words mary von aue | image dom pates
Well this is just embarrassing. Americans grew up learning that the First Transcontinental Railroad was once the symbol of American progress and rebirth in 1869. Weren’t trains supposed to be an American thing?
The US has barely patented a railroad innovation since. America broke records in 1830 when the locomotive Tom Thumb first made its way along 21 kilometers (13 miles) of Baltimore and Ohio railroad track. Now Ohio boasts a different world record: the World’s Worst Maintained Railroad. The 15 mile long Maumee & Western line, despite assistance from the State of Ohio, has tracks that haven’t received heavy maintenance since the 1960s.
While Japan is building the maglev, which can reach the speed of 375 miles per hour, America’s fastest train, Acela, clocks in at 149mph. That would still be impressive if Acela didn’t lack a dedicated high-speed rail line, affecting its speed limit and giving it an average speed to just 68mph. Even then, their service is limited to routes between DC and Boston. The rest of the country, if they have the luxury of a railroad at all, must adhere to the federal regulations that limit passenger trains to 59 mph without block signal systems.
Japanese Prime Minister Shinzo Abe is visiting the US this week to sightsee and marvel at the antiquated style of living. Presumably taking pity on the inferior infrastructure, he has offered to spend $5 billion on the construction of a high-speed train that could successfully connect DC to Baltimore in 15 minutes.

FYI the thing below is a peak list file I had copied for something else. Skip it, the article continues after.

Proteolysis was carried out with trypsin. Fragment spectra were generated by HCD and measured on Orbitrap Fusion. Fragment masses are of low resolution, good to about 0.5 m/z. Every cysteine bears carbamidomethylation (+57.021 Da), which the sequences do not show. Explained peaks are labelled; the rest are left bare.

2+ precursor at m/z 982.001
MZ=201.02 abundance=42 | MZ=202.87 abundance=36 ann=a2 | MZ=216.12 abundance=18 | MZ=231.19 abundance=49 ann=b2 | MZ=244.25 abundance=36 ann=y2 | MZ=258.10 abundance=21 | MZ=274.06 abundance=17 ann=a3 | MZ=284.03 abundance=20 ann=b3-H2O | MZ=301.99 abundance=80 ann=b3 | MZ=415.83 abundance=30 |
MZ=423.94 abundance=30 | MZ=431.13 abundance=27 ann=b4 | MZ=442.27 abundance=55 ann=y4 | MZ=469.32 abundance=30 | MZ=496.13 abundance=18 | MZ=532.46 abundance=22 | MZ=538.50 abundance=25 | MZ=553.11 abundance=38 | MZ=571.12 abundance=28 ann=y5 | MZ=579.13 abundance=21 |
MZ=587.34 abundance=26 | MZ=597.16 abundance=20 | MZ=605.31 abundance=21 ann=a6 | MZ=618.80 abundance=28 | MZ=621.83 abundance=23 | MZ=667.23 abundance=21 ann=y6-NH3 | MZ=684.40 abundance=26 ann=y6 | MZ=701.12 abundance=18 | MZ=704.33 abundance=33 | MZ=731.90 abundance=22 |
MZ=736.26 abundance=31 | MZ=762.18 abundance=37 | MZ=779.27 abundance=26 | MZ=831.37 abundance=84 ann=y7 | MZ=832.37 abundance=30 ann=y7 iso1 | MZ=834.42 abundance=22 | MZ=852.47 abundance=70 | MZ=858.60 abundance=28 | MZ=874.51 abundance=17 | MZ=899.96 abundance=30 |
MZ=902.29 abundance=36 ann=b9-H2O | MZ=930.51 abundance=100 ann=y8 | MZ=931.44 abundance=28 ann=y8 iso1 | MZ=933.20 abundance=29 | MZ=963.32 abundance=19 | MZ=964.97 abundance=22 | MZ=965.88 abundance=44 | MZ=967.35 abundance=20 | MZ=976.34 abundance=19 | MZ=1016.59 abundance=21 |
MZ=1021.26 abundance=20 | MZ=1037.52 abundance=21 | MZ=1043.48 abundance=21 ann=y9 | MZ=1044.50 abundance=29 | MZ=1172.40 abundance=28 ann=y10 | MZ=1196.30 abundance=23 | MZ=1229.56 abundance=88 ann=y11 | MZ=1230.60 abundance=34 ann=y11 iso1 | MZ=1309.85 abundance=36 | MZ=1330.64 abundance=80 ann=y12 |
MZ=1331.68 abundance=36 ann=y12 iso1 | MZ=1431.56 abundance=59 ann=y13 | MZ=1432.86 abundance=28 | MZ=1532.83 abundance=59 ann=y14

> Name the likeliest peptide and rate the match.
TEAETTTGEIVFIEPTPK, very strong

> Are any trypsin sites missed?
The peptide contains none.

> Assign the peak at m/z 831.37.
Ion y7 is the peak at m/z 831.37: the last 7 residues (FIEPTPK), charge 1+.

In addition to offering modern technology to the US capitol, Prime Minister Abe has begun a three-day visit to California where he hopes to promote the Japanese-made maglev train during a meeting with Governor Jerry Brown. The California High-Speed Rail Network, the largest project for a high-speed train in the US, is still under construction and facing backlash from concerned residents.
His offer is generous, but is America ready for technology this sophisticated? The Acela can’t even reach its potential speed due to rail line restrictions. Without the infrastructure to support new technology, high-speed trains could be a waste of innovation. Moreover, plans for public transit development are always met with vocal resistance, solidifying America’s image as a car loving country. But where do most of those cars come from? Japan of course.